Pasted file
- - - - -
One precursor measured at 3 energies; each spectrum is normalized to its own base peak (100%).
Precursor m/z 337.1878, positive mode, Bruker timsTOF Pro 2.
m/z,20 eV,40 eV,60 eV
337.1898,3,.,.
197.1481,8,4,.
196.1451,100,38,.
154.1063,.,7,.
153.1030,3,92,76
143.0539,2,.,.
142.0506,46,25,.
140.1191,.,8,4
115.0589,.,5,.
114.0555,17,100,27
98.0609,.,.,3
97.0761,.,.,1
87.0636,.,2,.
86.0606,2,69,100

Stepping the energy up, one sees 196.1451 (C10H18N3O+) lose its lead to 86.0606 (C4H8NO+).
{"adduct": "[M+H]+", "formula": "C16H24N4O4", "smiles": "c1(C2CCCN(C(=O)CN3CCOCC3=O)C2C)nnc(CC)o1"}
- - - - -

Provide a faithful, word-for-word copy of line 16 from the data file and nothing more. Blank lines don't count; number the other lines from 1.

87.0636,.,2,.